Steamboat Springs Exploring underwater life or helping in an underwater rescue were just two opportunities the High Point 4-H Club learned were available during a Discovery Scuba class Wednesday evening.
"I've never even done anything like that," said Cody Reynolds, High Point 4-H member. "I think I'm going to get certified to explore the underwater."
Reynolds said he learned to communicate with other divers underwater with signs and learned how to move through the water. He said the class gave him a unique chance to try something he never thought he would enjoy.
"I'd recommend it to anybody. It's not as scary as you think it'll be," he said.
Reynolds said using his hands to talk to the 4-H participants underwater was fun and that he learned how to deflate and inflate the life jacket attached to the scuba gear.
The High Point 4-H group chose to participate in the scuba course as their monthly activity.
"4-H it's a multitude of experiences and an opportunity for kids who are in agriculture to experience things outside of what is readily available," said Gary Lyons, a 4-H leader.
Lyons said it was the first time many students had gone underwater. He said the kids loved the class and thought it was one the best 4-H meetings yet.
Justin Wheeler, 14, said he wants to get certified as a diver, and when he turns 18, he hopes to help with underwater search and rescue missions.
"I learned that it can be dangerous but fun and can be used for many things," Wheeler said. Wheeler's sister, Krystina, also participated in the class.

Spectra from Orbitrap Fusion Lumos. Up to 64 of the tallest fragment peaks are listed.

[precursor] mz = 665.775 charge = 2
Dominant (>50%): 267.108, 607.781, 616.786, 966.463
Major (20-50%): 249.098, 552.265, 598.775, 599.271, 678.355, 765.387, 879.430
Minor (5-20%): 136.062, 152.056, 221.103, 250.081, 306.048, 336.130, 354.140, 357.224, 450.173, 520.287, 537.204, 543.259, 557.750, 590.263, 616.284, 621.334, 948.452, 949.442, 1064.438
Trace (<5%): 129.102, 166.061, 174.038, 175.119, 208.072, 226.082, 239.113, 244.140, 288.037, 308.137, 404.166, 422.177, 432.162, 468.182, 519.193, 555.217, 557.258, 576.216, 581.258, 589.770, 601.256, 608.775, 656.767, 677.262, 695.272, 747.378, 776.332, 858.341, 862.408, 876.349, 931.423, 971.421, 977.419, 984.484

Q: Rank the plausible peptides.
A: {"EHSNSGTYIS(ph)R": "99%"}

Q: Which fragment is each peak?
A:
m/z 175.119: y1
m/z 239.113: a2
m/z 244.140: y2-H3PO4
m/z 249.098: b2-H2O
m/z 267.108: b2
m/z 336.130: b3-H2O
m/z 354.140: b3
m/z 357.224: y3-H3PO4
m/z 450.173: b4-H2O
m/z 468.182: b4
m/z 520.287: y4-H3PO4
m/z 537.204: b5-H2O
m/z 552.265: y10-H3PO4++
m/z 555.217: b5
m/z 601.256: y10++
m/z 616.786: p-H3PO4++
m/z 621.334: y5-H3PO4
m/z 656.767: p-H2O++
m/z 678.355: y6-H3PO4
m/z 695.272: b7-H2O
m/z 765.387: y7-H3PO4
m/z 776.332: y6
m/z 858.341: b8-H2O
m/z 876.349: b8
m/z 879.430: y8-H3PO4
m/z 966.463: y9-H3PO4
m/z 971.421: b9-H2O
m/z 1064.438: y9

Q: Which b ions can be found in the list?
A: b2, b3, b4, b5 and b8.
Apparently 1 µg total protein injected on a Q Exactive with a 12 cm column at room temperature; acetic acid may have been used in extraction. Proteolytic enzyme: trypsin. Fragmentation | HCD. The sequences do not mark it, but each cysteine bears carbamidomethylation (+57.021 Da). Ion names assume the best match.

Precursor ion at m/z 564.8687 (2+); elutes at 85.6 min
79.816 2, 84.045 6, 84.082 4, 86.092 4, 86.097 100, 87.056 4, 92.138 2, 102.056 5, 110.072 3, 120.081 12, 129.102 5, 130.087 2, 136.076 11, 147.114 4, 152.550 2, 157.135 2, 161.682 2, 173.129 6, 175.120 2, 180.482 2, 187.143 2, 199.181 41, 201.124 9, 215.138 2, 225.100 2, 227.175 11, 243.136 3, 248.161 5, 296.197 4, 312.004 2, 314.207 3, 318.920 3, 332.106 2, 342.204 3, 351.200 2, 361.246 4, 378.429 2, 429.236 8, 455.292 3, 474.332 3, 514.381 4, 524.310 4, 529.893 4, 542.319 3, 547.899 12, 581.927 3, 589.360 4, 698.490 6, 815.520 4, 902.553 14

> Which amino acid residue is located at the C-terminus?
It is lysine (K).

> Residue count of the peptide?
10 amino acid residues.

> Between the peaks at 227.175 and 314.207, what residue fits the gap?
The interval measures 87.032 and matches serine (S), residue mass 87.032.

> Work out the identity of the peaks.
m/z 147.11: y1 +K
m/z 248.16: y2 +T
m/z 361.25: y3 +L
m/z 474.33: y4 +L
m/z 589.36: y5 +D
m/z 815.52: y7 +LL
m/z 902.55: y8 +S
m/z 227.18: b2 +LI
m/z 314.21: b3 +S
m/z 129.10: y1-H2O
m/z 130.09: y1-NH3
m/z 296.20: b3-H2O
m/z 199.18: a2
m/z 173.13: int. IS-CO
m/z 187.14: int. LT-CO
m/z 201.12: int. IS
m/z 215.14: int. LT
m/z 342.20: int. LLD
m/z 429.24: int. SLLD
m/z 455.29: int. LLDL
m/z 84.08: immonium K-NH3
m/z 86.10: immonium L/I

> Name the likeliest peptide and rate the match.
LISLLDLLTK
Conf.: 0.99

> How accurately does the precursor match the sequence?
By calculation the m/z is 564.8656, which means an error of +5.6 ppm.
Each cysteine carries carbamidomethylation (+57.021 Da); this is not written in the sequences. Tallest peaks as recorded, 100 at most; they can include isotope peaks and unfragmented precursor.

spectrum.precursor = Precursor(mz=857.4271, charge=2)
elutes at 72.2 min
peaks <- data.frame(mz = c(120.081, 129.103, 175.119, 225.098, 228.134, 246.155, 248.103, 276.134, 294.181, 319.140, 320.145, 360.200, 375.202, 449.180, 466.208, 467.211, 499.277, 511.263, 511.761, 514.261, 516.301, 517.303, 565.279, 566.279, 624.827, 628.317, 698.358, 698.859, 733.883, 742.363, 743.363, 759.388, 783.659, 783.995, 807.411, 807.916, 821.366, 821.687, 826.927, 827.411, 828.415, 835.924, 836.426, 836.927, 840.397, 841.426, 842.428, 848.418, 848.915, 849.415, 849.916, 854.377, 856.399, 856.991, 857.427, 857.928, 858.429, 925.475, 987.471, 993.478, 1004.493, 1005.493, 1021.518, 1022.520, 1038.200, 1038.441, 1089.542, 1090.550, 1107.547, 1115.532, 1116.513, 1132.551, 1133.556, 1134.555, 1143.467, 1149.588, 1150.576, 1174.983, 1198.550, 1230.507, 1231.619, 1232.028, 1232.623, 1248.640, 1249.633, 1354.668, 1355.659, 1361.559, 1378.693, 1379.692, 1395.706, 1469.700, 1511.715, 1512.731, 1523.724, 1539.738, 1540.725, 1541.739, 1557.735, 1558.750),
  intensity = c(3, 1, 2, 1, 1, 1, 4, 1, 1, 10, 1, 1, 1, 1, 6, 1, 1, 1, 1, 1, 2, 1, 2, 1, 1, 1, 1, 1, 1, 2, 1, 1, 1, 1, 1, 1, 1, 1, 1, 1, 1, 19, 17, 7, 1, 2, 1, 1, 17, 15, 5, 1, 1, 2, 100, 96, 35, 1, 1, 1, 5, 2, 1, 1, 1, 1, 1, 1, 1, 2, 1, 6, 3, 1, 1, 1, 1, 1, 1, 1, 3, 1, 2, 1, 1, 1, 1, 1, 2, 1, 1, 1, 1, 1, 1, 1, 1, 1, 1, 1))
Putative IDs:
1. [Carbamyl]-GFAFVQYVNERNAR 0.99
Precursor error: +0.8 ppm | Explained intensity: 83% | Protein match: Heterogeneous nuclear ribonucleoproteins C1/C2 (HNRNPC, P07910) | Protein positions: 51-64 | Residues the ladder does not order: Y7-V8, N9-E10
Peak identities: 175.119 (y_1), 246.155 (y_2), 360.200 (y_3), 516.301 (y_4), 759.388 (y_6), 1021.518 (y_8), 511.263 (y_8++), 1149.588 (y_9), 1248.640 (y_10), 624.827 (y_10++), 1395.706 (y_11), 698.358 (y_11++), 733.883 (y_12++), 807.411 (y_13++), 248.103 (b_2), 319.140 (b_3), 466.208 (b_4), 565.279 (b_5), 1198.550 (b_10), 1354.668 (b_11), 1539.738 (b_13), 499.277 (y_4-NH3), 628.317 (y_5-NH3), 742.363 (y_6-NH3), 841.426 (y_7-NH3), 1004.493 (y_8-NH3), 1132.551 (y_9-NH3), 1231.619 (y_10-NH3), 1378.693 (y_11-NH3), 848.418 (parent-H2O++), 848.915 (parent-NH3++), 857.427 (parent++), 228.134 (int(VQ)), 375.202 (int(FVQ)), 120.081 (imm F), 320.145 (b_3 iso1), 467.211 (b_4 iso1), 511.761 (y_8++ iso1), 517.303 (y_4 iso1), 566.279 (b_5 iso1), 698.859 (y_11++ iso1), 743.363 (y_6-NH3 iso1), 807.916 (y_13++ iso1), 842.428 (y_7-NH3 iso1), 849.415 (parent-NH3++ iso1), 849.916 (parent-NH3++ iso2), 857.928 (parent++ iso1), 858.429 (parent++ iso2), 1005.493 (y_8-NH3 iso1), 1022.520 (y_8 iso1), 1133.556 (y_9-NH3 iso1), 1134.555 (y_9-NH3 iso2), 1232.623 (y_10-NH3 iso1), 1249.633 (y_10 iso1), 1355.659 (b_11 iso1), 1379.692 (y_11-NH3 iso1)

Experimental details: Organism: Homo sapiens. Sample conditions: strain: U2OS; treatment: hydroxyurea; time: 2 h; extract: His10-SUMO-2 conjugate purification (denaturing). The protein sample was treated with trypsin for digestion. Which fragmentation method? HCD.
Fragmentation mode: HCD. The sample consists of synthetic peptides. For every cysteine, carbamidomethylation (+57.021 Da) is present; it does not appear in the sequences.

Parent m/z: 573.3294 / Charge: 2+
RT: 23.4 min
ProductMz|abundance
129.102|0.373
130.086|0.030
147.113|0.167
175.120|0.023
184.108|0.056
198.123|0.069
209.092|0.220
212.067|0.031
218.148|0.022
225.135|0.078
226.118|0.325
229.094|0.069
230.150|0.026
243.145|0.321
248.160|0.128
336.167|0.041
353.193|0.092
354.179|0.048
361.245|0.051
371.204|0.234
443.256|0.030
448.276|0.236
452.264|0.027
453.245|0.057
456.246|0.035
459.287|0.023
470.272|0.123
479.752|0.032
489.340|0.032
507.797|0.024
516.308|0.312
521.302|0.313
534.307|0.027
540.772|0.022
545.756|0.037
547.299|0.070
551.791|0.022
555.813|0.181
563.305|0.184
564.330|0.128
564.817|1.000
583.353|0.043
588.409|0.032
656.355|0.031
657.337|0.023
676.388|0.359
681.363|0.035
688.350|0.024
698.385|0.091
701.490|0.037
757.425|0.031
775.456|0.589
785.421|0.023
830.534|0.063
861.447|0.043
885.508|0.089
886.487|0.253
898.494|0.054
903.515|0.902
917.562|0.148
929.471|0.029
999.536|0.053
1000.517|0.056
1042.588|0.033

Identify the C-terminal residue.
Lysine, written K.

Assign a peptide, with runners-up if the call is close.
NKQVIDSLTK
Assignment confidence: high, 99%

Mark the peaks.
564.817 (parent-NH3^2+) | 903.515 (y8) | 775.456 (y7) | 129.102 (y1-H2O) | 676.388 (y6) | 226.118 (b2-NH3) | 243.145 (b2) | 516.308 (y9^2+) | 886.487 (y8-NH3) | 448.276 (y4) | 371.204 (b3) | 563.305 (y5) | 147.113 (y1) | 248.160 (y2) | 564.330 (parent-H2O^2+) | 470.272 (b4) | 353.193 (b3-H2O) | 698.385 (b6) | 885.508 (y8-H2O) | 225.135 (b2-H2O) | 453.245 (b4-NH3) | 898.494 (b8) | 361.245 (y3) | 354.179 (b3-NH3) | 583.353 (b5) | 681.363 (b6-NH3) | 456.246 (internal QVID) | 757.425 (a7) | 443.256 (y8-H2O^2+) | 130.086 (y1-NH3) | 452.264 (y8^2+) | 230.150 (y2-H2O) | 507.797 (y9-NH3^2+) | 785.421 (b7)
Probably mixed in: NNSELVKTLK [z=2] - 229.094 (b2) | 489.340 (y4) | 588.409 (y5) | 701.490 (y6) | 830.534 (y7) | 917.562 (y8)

Scuba diving "sounds like a lot of fun and I like trying new things," she said. Krystina Wheeler said she wants to get certified and explore the coast area off California.
Elly Myer, retail manager and master diver at Steamboat Scuba and Water Sports, helped explain the equipment and led participants through the in-water exercises.
"It's for the person who wants to go out there and see how many critters are living in the ocean," she said. "People should know more about the world."
Meyers said 4-H members were surprised they could breath underwater and had a great time learning the basics of how the scuba equipment worked. She said the earlier students start the more comfortable they become with diving. She said she hopes younger people realize the many opportunities scuba diving creates for them.
"It's about as close to being an astronaut as we are probably going to be. Most astronauts start out learning scuba," she said.
The mental attitude needed for scuba diving is positive and healthy for young students, Meyers said. She said students learn to be self-reliant and are in a noncompetitive environment.
"It's a serious fun sport. If you know what to do you have a better chance of helping yourself or your buddy," she said.
Myer said students can get certified to dive starting at the age of 10.
She said the Discovery Scuba provided 4-H members with an introduction to the basics of scuba, giving them a foundation if they continue with the sport.